Applying the analog of the birthday problem to the RNG seeds explains why the project was launching processes with the same seed. Suppose you seed each process with an unsigned 16-bit integer. That means there are 65,536 possible seeds. Now suppose you launch 1,000 processes. With 65 times as many possible seeds as processes, surely every process should get its own seed, right? Not at all. There’s a 99.95% chance that two processes will have the same seed.
13 April 2016
28 February 2016
15 February 2016
Most of us are familiar with/remember using Western Union to send money by wire, or using FTD to deliver flowers remotely. In its heyday, the telegraph system was used for sending just about anything to a distant city.
In addition to the regular money order service, the telegraph companies maintain what is known as a telegraphic shopping service. As now organized, this service permits of the purchase by telegraph of any standardized article from a locomotive to a paper or pins.
There was even an early 20th-century analog of DNS:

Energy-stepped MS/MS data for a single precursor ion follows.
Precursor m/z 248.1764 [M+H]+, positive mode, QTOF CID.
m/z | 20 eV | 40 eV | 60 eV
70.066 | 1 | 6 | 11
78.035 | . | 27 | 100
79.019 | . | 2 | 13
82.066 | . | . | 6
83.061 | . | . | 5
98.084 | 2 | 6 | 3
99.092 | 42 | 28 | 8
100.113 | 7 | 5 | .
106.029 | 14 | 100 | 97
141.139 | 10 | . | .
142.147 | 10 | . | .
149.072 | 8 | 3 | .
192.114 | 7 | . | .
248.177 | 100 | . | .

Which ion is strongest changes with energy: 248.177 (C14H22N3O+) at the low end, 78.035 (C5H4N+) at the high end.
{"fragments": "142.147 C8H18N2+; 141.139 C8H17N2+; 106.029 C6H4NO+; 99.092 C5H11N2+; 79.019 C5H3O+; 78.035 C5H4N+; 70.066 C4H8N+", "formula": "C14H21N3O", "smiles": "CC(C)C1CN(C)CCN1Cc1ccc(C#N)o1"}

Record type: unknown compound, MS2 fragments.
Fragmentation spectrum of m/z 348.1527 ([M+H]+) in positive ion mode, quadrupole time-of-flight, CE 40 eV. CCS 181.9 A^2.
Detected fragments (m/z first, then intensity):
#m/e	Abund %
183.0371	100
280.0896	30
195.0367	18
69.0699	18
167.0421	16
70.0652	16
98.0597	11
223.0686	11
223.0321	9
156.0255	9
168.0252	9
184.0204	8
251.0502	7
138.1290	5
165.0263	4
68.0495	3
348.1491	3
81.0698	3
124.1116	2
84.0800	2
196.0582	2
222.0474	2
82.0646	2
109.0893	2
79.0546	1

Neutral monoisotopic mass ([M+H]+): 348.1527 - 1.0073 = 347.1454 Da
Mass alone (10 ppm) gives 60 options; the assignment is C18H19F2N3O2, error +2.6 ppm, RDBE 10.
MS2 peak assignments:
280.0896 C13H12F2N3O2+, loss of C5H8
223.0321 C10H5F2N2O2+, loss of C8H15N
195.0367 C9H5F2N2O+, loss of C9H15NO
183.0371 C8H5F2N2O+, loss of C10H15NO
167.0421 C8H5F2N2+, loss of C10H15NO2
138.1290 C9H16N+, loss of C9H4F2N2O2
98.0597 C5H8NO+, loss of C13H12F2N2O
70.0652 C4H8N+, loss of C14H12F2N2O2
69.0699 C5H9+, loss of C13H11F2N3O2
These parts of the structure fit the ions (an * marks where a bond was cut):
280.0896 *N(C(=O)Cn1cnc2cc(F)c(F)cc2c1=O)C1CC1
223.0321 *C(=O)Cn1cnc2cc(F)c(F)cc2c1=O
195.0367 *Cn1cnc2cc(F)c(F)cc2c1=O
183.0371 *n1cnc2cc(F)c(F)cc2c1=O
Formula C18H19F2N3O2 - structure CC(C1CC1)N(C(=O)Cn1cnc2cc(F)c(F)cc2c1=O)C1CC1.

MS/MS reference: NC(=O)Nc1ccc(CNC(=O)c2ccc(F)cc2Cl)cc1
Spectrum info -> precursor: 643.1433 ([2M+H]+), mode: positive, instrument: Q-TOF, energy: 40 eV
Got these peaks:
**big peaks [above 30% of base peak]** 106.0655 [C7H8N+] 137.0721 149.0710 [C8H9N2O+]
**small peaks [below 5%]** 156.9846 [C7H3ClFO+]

In the case of domestic telegrams the address and signature is transmitted free of charge, the only part of the message paid for being the body. In the case of cablegrams and radiograms, however, all words are charged for, including address and signature, with the exception that the name of the country of destination is transmitted free. In the interest of economy to the customer, cable companies permit the registering of a code address, so that it is unnecessary to transmit long addresses. Thus a message addressed "WUTRAVBURO LONDON," would be delivered to The Western Union Travelers' Bureau, 22 Great Winchester Street, London, England. There is a nominal annual charge for this registration privilege, the amount being so small as to be more than offset by the saving on a few cablegrams or radiograms.